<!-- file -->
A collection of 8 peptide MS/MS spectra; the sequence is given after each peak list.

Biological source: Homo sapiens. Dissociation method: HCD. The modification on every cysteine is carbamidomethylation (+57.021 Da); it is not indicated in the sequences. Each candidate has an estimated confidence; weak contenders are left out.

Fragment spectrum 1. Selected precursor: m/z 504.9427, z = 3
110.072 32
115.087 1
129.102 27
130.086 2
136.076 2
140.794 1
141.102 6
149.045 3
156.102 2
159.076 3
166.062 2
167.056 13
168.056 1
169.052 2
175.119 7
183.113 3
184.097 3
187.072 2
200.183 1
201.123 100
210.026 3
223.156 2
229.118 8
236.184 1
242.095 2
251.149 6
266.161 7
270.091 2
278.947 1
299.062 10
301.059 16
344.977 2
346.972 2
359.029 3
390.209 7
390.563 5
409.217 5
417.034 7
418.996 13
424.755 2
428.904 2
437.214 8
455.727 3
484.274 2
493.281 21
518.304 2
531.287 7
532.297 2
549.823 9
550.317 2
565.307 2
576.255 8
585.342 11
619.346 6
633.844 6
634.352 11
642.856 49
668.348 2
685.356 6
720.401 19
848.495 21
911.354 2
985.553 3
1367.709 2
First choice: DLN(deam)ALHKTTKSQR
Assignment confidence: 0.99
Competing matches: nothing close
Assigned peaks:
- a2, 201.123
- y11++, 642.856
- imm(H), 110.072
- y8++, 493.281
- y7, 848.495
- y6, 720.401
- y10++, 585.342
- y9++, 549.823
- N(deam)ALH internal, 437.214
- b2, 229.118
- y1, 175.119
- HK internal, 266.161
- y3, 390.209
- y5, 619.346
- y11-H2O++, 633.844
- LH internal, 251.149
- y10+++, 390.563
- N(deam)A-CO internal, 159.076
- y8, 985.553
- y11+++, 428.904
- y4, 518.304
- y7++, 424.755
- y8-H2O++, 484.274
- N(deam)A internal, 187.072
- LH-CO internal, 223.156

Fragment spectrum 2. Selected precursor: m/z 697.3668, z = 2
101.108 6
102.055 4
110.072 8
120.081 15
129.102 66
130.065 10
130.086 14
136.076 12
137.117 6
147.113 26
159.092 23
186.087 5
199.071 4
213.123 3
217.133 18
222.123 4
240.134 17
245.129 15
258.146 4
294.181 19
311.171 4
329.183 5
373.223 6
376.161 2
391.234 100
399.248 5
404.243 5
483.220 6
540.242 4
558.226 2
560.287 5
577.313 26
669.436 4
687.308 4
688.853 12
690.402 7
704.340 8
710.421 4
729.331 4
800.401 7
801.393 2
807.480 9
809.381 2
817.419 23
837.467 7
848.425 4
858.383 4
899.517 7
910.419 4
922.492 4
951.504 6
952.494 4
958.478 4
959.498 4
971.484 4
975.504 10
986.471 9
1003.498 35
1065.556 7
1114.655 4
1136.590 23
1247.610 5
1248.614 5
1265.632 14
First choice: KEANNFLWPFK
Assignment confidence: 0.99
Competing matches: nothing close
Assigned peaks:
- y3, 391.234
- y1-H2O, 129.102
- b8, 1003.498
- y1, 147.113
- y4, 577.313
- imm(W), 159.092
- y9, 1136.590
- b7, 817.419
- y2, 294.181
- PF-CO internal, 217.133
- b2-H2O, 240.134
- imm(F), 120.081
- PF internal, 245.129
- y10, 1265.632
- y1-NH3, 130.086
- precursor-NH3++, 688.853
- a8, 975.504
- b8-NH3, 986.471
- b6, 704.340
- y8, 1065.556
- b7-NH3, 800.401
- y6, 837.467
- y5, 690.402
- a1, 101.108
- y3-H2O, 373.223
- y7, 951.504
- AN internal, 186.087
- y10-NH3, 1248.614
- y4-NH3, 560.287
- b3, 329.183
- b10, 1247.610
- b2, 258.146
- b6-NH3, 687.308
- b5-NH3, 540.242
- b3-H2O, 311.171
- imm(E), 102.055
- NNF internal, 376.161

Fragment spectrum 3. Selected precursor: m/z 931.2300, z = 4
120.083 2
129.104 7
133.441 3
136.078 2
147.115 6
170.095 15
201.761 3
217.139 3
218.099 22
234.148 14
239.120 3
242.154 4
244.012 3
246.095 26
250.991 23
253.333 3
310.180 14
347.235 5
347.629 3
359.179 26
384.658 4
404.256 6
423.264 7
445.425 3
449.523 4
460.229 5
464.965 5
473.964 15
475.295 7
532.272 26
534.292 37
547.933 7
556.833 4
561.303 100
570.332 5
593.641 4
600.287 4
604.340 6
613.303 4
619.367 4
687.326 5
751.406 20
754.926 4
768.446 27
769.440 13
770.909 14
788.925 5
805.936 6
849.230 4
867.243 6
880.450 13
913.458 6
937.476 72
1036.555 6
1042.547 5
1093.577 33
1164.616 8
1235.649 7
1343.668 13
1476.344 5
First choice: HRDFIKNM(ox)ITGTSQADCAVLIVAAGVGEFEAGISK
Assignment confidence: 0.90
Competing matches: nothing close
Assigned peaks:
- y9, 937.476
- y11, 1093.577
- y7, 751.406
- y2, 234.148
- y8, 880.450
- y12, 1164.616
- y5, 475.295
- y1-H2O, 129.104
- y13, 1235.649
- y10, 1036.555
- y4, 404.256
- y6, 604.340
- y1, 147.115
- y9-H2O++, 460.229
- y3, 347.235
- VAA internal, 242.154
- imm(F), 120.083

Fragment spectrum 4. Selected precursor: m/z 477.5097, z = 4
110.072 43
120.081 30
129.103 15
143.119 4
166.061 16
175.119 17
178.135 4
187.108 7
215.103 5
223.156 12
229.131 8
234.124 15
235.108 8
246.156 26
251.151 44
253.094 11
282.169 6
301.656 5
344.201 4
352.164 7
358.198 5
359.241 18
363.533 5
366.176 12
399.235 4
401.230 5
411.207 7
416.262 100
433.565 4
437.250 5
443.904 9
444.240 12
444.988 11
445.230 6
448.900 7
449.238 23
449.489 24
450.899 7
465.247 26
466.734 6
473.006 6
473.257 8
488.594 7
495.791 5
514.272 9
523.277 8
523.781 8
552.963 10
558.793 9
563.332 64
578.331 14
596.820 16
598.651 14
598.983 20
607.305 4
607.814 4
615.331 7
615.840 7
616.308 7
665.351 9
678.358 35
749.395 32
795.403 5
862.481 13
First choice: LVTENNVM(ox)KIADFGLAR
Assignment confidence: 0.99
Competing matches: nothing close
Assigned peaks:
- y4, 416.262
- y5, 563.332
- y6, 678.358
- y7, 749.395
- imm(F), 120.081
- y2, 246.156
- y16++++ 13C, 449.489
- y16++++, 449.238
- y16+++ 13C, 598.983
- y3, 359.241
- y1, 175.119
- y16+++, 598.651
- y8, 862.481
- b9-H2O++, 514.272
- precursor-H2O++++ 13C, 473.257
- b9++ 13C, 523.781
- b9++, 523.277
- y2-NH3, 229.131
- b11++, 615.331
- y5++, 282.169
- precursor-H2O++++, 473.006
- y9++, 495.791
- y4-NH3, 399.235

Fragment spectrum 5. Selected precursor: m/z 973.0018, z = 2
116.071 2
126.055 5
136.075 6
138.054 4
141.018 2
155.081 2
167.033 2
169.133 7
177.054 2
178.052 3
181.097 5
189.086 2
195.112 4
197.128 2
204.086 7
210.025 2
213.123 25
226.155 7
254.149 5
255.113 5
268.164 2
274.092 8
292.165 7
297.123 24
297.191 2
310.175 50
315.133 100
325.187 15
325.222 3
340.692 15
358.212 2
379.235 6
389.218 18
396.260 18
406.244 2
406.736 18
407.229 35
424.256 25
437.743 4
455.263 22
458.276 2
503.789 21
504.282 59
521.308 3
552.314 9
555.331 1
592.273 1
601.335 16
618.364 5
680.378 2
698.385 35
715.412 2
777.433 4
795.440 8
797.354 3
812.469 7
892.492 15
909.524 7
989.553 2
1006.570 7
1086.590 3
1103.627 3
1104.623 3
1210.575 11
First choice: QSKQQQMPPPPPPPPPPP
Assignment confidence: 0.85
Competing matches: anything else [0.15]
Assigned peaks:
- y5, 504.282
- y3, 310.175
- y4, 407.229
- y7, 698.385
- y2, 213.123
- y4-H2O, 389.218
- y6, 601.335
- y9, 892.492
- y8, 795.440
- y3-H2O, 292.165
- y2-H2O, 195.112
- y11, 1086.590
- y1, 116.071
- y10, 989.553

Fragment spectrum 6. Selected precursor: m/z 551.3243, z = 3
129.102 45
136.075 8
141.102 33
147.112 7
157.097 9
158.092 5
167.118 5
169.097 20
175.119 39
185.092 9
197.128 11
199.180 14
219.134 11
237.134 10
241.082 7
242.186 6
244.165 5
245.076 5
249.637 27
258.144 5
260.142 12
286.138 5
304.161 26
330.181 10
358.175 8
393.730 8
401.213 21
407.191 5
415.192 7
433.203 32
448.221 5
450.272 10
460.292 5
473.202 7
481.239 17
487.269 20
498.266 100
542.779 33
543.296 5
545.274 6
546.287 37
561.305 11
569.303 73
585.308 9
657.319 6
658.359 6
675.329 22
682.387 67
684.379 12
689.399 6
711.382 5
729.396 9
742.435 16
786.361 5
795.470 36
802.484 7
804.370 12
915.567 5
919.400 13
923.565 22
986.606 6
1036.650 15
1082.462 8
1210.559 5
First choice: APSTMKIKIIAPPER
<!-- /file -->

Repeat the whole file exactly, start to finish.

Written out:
A collection of 8 peptide MS/MS spectra; the sequence is given after each peak list.

Biological source: Homo sapiens. Dissociation method: HCD. The modification on every cysteine is carbamidomethylation (+57.021 Da); it is not indicated in the sequences. Each candidate has an estimated confidence; weak contenders are left out.

Fragment spectrum 1. Selected precursor: m/z 504.9427, z = 3
110.072 32
115.087 1
129.102 27
130.086 2
136.076 2
140.794 1
141.102 6
149.045 3
156.102 2
159.076 3
166.062 2
167.056 13
168.056 1
169.052 2
175.119 7
183.113 3
184.097 3
187.072 2
200.183 1
201.123 100
210.026 3
223.156 2
229.118 8
236.184 1
242.095 2
251.149 6
266.161 7
270.091 2
278.947 1
299.062 10
301.059 16
344.977 2
346.972 2
359.029 3
390.209 7
390.563 5
409.217 5
417.034 7
418.996 13
424.755 2
428.904 2
437.214 8
455.727 3
484.274 2
493.281 21
518.304 2
531.287 7
532.297 2
549.823 9
550.317 2
565.307 2
576.255 8
585.342 11
619.346 6
633.844 6
634.352 11
642.856 49
668.348 2
685.356 6
720.401 19
848.495 21
911.354 2
985.553 3
1367.709 2
First choice: DLN(deam)ALHKTTKSQR
Assignment confidence: 0.99
Competing matches: nothing close
Assigned peaks:
- a2, 201.123
- y11++, 642.856
- imm(H), 110.072
- y8++, 493.281
- y7, 848.495
- y6, 720.401
- y10++, 585.342
- y9++, 549.823
- N(deam)ALH internal, 437.214
- b2, 229.118
- y1, 175.119
- HK internal, 266.161
- y3, 390.209
- y5, 619.346
- y11-H2O++, 633.844
- LH internal, 251.149
- y10+++, 390.563
- N(deam)A-CO internal, 159.076
- y8, 985.553
- y11+++, 428.904
- y4, 518.304
- y7++, 424.755
- y8-H2O++, 484.274
- N(deam)A internal, 187.072
- LH-CO internal, 223.156

Fragment spectrum 2. Selected precursor: m/z 697.3668, z = 2
101.108 6
102.055 4
110.072 8
120.081 15
129.102 66
130.065 10
130.086 14
136.076 12
137.117 6
147.113 26
159.092 23
186.087 5
199.071 4
213.123 3
217.133 18
222.123 4
240.134 17
245.129 15
258.146 4
294.181 19
311.171 4
329.183 5
373.223 6
376.161 2
391.234 100
399.248 5
404.243 5
483.220 6
540.242 4
558.226 2
560.287 5
577.313 26
669.436 4
687.308 4
688.853 12
690.402 7
704.340 8
710.421 4
729.331 4
800.401 7
801.393 2
807.480 9
809.381 2
817.419 23
837.467 7
848.425 4
858.383 4
899.517 7
910.419 4
922.492 4
951.504 6
952.494 4
958.478 4
959.498 4
971.484 4
975.504 10
986.471 9
1003.498 35
1065.556 7
1114.655 4
1136.590 23
1247.610 5
1248.614 5
1265.632 14
First choice: KEANNFLWPFK
Assignment confidence: 0.99
Competing matches: nothing close
Assigned peaks:
- y3, 391.234
- y1-H2O, 129.102
- b8, 1003.498
- y1, 147.113
- y4, 577.313
- imm(W), 159.092
- y9, 1136.590
- b7, 817.419
- y2, 294.181
- PF-CO internal, 217.133
- b2-H2O, 240.134
- imm(F), 120.081
- PF internal, 245.129
- y10, 1265.632
- y1-NH3, 130.086
- precursor-NH3++, 688.853
- a8, 975.504
- b8-NH3, 986.471
- b6, 704.340
- y8, 1065.556
- b7-NH3, 800.401
- y6, 837.467
- y5, 690.402
- a1, 101.108
- y3-H2O, 373.223
- y7, 951.504
- AN internal, 186.087
- y10-NH3, 1248.614
- y4-NH3, 560.287
- b3, 329.183
- b10, 1247.610
- b2, 258.146
- b6-NH3, 687.308
- b5-NH3, 540.242
- b3-H2O, 311.171
- imm(E), 102.055
- NNF internal, 376.161

Fragment spectrum 3. Selected precursor: m/z 931.2300, z = 4
120.083 2
129.104 7
133.441 3
136.078 2
147.115 6
170.095 15
201.761 3
217.139 3
218.099 22
234.148 14
239.120 3
242.154 4
244.012 3
246.095 26
250.991 23
253.333 3
310.180 14
347.235 5
347.629 3
359.179 26
384.658 4
404.256 6
423.264 7
445.425 3
449.523 4
460.229 5
464.965 5
473.964 15
475.295 7
532.272 26
534.292 37
547.933 7
556.833 4
561.303 100
570.332 5
593.641 4
600.287 4
604.340 6
613.303 4
619.367 4
687.326 5
751.406 20
754.926 4
768.446 27
769.440 13
770.909 14
788.925 5
805.936 6
849.230 4
867.243 6
880.450 13
913.458 6
937.476 72
1036.555 6
1042.547 5
1093.577 33
1164.616 8
1235.649 7
1343.668 13
1476.344 5
First choice: HRDFIKNM(ox)ITGTSQADCAVLIVAAGVGEFEAGISK
Assignment confidence: 0.90
Competing matches: nothing close
Assigned peaks:
- y9, 937.476
- y11, 1093.577
- y7, 751.406
- y2, 234.148
- y8, 880.450
- y12, 1164.616
- y5, 475.295
- y1-H2O, 129.104
- y13, 1235.649
- y10, 1036.555
- y4, 404.256
- y6, 604.340
- y1, 147.115
- y9-H2O++, 460.229
- y3, 347.235
- VAA internal, 242.154
- imm(F), 120.083

Fragment spectrum 4. Selected precursor: m/z 477.5097, z = 4
110.072 43
120.081 30
129.103 15
143.119 4
166.061 16
175.119 17
178.135 4
187.108 7
215.103 5
223.156 12
229.131 8
234.124 15
235.108 8
246.156 26
251.151 44
253.094 11
282.169 6
301.656 5
344.201 4
352.164 7
358.198 5
359.241 18
363.533 5
366.176 12
399.235 4
401.230 5
411.207 7
416.262 100
433.565 4
437.250 5
443.904 9
444.240 12
444.988 11
445.230 6
448.900 7
449.238 23
449.489 24
450.899 7
465.247 26
466.734 6
473.006 6
473.257 8
488.594 7
495.791 5
514.272 9
523.277 8
523.781 8
552.963 10
558.793 9
563.332 64
578.331 14
596.820 16
598.651 14
598.983 20
607.305 4
607.814 4
615.331 7
615.840 7
616.308 7
665.351 9
678.358 35
749.395 32
795.403 5
862.481 13
First choice: LVTENNVM(ox)KIADFGLAR
Assignment confidence: 0.99
Competing matches: nothing close
Assigned peaks:
- y4, 416.262
- y5, 563.332
- y6, 678.358
- y7, 749.395
- imm(F), 120.081
- y2, 246.156
- y16++++ 13C, 449.489
- y16++++, 449.238
- y16+++ 13C, 598.983
- y3, 359.241
- y1, 175.119
- y16+++, 598.651
- y8, 862.481
- b9-H2O++, 514.272
- precursor-H2O++++ 13C, 473.257
- b9++ 13C, 523.781
- b9++, 523.277
- y2-NH3, 229.131
- b11++, 615.331
- y5++, 282.169
- precursor-H2O++++, 473.006
- y9++, 495.791
- y4-NH3, 399.235

Fragment spectrum 5. Selected precursor: m/z 973.0018, z = 2
116.071 2
126.055 5
136.075 6
138.054 4
141.018 2
155.081 2
167.033 2
169.133 7
177.054 2
178.052 3
181.097 5
189.086 2
195.112 4
197.128 2
204.086 7
210.025 2
213.123 25
226.155 7
254.149 5
255.113 5
268.164 2
274.092 8
292.165 7
297.123 24
297.191 2
310.175 50
315.133 100
325.187 15
325.222 3
340.692 15
358.212 2
379.235 6
389.218 18
396.260 18
406.244 2
406.736 18
407.229 35
424.256 25
437.743 4
455.263 22
458.276 2
503.789 21
504.282 59
521.308 3
552.314 9
555.331 1
592.273 1
601.335 16
618.364 5
680.378 2
698.385 35
715.412 2
777.433 4
795.440 8
797.354 3
812.469 7
892.492 15
909.524 7
989.553 2
1006.570 7
1086.590 3
1103.627 3
1104.623 3
1210.575 11
First choice: QSKQQQMPPPPPPPPPPP
Assignment confidence: 0.85
Competing matches: anything else [0.15]
Assigned peaks:
- y5, 504.282
- y3, 310.175
- y4, 407.229
- y7, 698.385
- y2, 213.123
- y4-H2O, 389.218
- y6, 601.335
- y9, 892.492
- y8, 795.440
- y3-H2O, 292.165
- y2-H2O, 195.112
- y11, 1086.590
- y1, 116.071
- y10, 989.553

Fragment spectrum 6. Selected precursor: m/z 551.3243, z = 3
129.102 45
136.075 8
141.102 33
147.112 7
157.097 9
158.092 5
167.118 5
169.097 20
175.119 39
185.092 9
197.128 11
199.180 14
219.134 11
237.134 10
241.082 7
242.186 6
244.165 5
245.076 5
249.637 27
258.144 5
260.142 12
286.138 5
304.161 26
330.181 10
358.175 8
393.730 8
401.213 21
407.191 5
415.192 7
433.203 32
448.221 5
450.272 10
460.292 5
473.202 7
481.239 17
487.269 20
498.266 100
542.779 33
543.296 5
545.274 6
546.287 37
561.305 11
569.303 73
585.308 9
657.319 6
658.359 6
675.329 22
682.387 67
684.379 12
689.399 6
711.382 5
729.396 9
742.435 16
786.361 5
795.470 36
802.484 7
804.370 12
915.567 5
919.400 13
923.565 22
986.606 6
1036.650 15
1082.462 8
1210.559 5
First choice: APSTMKIKIIAPPER